Nathan Gallardo

Sound Design || Music || Audio DIY || Game Dev

Binaural dummy-head microphone [Part 3 – Creating Silicone Ears]

I mentioned it in the Plaster cast section, but I’ll say it again. Be super careful in choosing a clear lacquer to seal the plaster as it can severely screw up this stage.

There are two main sorts of silicone:

1) Tin: Virtually immune to inhibition issues, it’ll happily cure in a day or so, is super flexible, easy to work with and my stuff came in a lovely shade of blue. However it’s got a shelf-life once cured and will begin to break down after a few years. This is obviously is no good for a device you’ll hopefully be using for years to come.

2) Platinum: It’s more expensive but it’s really the only choice. It’ll last indefinitely and is really resistant to most things once fully cured. It is prone to inhibition though. In my case, the Plasti-Kote clear sealant I used on the plaster ear casts stopped it curing properly, and even now the moulds I made using Plasti-Kote sealer are tacky to the touch.

Do this bit properly, don’t be cheap like me, because you will end up throwing money away. If you invest properly it will be well worth it. If you really want to throw your money away I’ll give you my paypal details.

I used:

Alex Tiranti Addition Cure 33 Silicone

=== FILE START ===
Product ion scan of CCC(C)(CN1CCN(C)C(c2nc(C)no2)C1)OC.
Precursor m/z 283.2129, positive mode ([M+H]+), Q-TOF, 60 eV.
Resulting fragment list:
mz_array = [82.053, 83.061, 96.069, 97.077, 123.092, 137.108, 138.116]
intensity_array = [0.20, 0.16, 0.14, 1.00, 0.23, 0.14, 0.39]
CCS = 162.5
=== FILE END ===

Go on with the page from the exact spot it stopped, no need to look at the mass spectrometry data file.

Mann Ease Release 200 (I got mine at 4D Model Shop in London)

There are plenty of instructions online about working with silicone. Look on Youtube, those guys can teach you better than I can. I won’t lecture you, just do proper research.

These photos are from when I made moulds with Tin silicone as I’ve not taken photos of the Platinum casts yet. The casting process is essentially the same though.

Pouring the silicone

Spray your ears with Ease Release, following the instructions on the can. Wrap some cardboard in plastic wrap, spray that as well, and then build a well around the ears. Seal the bottom of the whole thing up with plastic wrap so no silicone leaks out. Very, very slowly in a very thin line start filling the well up from the lowest point until the ear is covered. It’s vital you avoid air bubbles so take care here, bearing in mind the silicone will start to set within about 20 minutes.

Silicone moulds curing

There. Leave them for the appropriate amount of time (about 6 hours for Platinum) and remove the cardboard etc.

Carefully remove the moulds from the ears, bearing in mind plaster is fragile, so do be gentle. It should come away easily enough. I’m not sure it’s essential but I left mine exposed to the air for a few days just to be 100% sure they were done curing.

You’ll have two moulds now. Wash them with some warm water and dish soap and be sure to rinse them and dry them properly. Anything left behind on the surface is a potential inhibitor. The process here is pretty similar to creating the moulds:

Spray the moulds with Mann Ease Release 200. I actually cut slits down either side of the moulds to allow me access into all the nooks and crevices, and to aid in removing the final cast. Build another well as before. Mix and pour your silicone.

Again, wait the allocated time, remove the wrapping, and demould your ears. They should come out quite easily.

Uploaded from the Photobucket Android App

The clear one is the platinum, the blue is the interim failed experiment with tin silicone. Congratulations Dr Frankenstein, you’ve finished the hardest part.

Next: Ear canals, mounting ears, building a base and finishing up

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